We have simplified our definition of Emergency Care to help you understand what to expect at the emergency department. Here are some guidelines.

Step 1: On Arrival

If you have been brought (via taxi, walk in or private vehicle) to the emergency department and require a wheelchair or assistance into the department, your driver/relative must enter the department and request assistance from a staff. After admission your driver should park in the main hospital parking lot and not at the emergency entrance which has been reserved for ambulances.

If you arrived by an ambulance, your emergency care may begin with Step 3 or with you being brought immediately to a treatment room.

Step 2&3: Triaging and Registration

Triage is the place where your health concern is initially screened and evaluated. The triage nurse will assess and send you to the best course for your emergency treatment whilst providing basic first aid when necessary. The triage nurse may also direct you to the imaging department for images like X-rays, if appropriate.

The triage personnel will initiate your records and obtain consent for your treatment. Priority is given based on the severity of illness. Bear in mind that often the severity of one’s illness is based on clinical and scientific data and not what merely meets the eye.

If the nurse chooses to triage you in the triage area, you will be asked questions regarding the reason for your visit to the emergency department. There will also be questions relating to your health concerns, such as how and where the injury occurred or how long your medical condition has been going on. There will be questions concerning medication administration, treatment assistance, condition monitoring, comfort/pain, previous surgeries, past medical history, and family history.

You will need to make a folder (registration) in the emergency department at the records unit. The registration clerk will ask you for your name, birthday, occupation, address, telephone number, next of kin and other necessary queries.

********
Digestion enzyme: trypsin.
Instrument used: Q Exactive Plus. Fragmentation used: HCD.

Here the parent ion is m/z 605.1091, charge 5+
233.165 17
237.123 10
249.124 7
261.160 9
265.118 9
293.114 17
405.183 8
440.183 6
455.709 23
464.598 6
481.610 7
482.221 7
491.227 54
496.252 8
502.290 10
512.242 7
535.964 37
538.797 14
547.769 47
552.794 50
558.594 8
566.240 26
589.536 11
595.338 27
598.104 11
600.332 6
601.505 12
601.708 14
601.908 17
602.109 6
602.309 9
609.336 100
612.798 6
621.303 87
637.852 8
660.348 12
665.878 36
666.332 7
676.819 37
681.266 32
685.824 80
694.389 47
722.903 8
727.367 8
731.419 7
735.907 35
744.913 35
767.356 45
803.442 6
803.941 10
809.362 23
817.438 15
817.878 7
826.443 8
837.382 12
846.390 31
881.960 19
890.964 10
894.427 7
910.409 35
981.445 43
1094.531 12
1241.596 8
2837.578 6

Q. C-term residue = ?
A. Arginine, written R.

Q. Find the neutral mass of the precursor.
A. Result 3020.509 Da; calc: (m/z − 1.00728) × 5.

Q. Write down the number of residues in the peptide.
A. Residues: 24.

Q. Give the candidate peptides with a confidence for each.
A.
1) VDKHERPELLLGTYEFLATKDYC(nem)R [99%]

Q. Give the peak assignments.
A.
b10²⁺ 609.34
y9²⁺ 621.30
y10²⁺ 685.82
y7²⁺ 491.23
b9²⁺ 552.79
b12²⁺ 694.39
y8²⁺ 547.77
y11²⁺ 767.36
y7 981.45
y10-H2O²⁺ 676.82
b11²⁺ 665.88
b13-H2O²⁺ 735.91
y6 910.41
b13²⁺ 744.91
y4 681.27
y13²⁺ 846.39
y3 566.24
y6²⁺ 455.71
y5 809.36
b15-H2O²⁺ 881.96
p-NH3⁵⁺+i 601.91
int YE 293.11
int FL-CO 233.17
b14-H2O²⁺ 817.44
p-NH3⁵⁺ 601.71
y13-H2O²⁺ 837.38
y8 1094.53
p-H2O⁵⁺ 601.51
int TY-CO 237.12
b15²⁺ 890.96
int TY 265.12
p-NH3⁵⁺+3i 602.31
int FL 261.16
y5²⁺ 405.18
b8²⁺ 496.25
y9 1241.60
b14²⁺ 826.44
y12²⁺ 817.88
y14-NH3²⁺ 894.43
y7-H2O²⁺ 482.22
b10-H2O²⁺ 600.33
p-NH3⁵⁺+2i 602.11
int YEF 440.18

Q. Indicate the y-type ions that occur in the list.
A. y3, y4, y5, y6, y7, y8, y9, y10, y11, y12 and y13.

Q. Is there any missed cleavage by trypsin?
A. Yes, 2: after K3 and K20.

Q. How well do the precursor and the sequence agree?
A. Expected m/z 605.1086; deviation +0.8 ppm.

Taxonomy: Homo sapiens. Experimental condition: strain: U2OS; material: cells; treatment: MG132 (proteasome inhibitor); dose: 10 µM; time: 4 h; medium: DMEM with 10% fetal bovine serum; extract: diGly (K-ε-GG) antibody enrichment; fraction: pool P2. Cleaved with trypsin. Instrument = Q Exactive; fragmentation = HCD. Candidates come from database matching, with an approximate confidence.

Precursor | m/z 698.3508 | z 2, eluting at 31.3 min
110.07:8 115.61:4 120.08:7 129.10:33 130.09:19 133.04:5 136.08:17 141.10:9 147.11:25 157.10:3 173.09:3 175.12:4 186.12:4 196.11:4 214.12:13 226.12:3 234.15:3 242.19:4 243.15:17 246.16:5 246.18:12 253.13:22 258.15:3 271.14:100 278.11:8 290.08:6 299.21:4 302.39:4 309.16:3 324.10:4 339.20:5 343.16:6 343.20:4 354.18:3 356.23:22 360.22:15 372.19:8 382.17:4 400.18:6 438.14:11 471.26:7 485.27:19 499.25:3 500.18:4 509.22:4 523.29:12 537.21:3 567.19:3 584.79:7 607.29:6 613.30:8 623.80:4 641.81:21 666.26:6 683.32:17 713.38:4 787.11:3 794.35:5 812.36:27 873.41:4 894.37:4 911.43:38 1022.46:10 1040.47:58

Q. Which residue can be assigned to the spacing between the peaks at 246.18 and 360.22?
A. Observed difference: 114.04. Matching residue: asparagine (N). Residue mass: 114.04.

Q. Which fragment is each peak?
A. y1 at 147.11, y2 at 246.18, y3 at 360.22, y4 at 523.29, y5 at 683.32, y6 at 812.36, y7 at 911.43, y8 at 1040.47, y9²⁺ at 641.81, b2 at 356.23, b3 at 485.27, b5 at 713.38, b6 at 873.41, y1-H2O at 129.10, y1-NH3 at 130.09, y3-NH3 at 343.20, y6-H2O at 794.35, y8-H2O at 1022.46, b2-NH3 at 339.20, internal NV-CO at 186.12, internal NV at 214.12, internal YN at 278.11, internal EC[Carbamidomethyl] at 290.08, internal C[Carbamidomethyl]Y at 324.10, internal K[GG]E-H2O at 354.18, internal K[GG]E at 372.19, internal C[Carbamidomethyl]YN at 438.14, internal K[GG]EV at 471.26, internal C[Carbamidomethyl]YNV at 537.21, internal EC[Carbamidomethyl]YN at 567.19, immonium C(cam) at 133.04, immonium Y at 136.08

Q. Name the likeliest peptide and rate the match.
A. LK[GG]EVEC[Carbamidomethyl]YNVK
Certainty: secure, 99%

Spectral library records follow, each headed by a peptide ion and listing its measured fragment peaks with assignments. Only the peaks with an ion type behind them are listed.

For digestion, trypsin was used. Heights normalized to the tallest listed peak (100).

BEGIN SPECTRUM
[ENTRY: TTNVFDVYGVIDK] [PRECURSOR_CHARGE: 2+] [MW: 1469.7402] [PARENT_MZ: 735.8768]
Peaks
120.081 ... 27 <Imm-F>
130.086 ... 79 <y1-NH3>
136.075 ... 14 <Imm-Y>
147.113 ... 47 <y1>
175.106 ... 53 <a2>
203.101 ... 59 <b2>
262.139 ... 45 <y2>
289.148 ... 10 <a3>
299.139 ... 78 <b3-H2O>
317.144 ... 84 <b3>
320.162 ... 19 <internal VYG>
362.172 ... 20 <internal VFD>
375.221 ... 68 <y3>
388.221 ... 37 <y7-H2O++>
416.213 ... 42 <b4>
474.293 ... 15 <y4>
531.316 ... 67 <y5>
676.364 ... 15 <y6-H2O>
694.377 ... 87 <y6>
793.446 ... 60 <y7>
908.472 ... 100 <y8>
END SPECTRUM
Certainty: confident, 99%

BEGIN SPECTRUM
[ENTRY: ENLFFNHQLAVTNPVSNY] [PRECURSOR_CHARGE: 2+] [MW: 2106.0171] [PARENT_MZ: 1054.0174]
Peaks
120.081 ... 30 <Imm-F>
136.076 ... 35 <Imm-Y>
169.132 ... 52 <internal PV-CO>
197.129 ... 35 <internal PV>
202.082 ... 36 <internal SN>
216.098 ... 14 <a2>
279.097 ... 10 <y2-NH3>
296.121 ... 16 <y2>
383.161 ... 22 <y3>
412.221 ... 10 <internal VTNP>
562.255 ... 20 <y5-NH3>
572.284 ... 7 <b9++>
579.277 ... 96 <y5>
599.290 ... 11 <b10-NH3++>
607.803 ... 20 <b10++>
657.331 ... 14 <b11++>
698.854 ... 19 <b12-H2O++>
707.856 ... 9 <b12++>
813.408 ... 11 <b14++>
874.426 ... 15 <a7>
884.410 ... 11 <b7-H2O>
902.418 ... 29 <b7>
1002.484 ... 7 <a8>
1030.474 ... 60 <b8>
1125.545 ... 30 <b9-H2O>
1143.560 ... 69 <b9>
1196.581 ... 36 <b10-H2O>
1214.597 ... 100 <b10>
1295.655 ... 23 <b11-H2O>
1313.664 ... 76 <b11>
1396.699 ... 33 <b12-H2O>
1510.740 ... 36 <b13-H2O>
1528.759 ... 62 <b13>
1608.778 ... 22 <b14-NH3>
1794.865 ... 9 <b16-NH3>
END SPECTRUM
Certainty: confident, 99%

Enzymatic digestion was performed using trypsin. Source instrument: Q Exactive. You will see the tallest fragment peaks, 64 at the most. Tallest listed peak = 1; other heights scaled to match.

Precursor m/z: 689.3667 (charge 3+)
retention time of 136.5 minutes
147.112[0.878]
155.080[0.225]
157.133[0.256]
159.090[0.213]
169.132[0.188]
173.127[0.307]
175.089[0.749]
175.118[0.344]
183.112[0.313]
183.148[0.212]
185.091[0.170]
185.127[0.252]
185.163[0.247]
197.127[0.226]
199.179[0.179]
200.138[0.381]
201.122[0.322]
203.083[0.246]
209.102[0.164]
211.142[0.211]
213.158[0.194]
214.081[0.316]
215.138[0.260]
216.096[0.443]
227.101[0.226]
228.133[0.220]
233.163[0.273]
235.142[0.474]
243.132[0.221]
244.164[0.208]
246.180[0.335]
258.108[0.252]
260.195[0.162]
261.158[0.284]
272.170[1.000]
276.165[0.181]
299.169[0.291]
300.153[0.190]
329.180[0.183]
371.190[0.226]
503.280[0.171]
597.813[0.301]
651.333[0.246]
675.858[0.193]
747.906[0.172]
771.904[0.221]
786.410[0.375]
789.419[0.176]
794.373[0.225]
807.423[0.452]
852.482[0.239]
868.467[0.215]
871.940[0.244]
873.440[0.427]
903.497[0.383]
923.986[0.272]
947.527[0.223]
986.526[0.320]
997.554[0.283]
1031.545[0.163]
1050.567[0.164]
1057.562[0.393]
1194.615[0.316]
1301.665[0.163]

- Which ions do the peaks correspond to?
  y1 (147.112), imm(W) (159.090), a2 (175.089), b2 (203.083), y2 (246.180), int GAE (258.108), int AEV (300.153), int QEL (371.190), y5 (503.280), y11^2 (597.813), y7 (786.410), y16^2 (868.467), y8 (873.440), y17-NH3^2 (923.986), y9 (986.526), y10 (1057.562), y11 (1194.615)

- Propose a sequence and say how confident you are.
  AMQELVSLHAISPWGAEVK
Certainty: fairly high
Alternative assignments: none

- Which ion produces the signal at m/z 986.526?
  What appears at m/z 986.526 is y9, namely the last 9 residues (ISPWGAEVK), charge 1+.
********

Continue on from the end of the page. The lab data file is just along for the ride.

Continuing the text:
Step 4: Consultation and examination room

The triage nurse will either direct you to a treatment room for immediate care or will direct you to the consulting room until a doctor/ care giver becomes available.

You will be asked not to eat or drink anything (where necessary) until the doctor can see you. Before using the restroom, be sure to ask the nurse if a urine specimen may be required for your treatment. The nurse will also keep your family members informed of your progress and will let them know when they may visit.

While you are undergoing treatment, we ask that you leave your valuables with the family member, partner, or the individual who accompanied you to the emergency department.

An emergency physician or medical officer will examine you at the earliest opportunity. Additional questions may be asked and tests, such as blood samples for the laboratory, ECG, or additional x-ray exams, may be ordered. The physician may need to consult with other physicians of the expanded teams to coordinate treatment.

After admission the triage nurse will hand you over to the ward nurse who on you periodically.

Step 5: Discharge

Most patients seen at the Emergency department are able to return home after treatment. If you are discharged to go home the emergency department staff will give you instructions for follow-up care, including the team doctor you’ll see at the OPD when you’re due for review. We will print a bill and ask you to make payment before you are allowed to leave.

If you need to be admitted to the hospital, ward nurses will assist you and your family members with these arrangements. Appropriate beds for admitted patients are not always immediately available. You may need to spend additional time in a patient care area within the emergency department. The nursing staff will try to make your stay in the department as comfortable as possible. Patient relatives are not allowed to stay overnight during admissions and patient belongings at the emergency should be at the barest minimum to help with translocation when necessary.

Insurance and Billing

The staff may not be able answer all questions regarding your health insurance but they can direct you as to where to go. Sometimes you may need to contact your insurance company (if private) directly to obtain answers to your questions.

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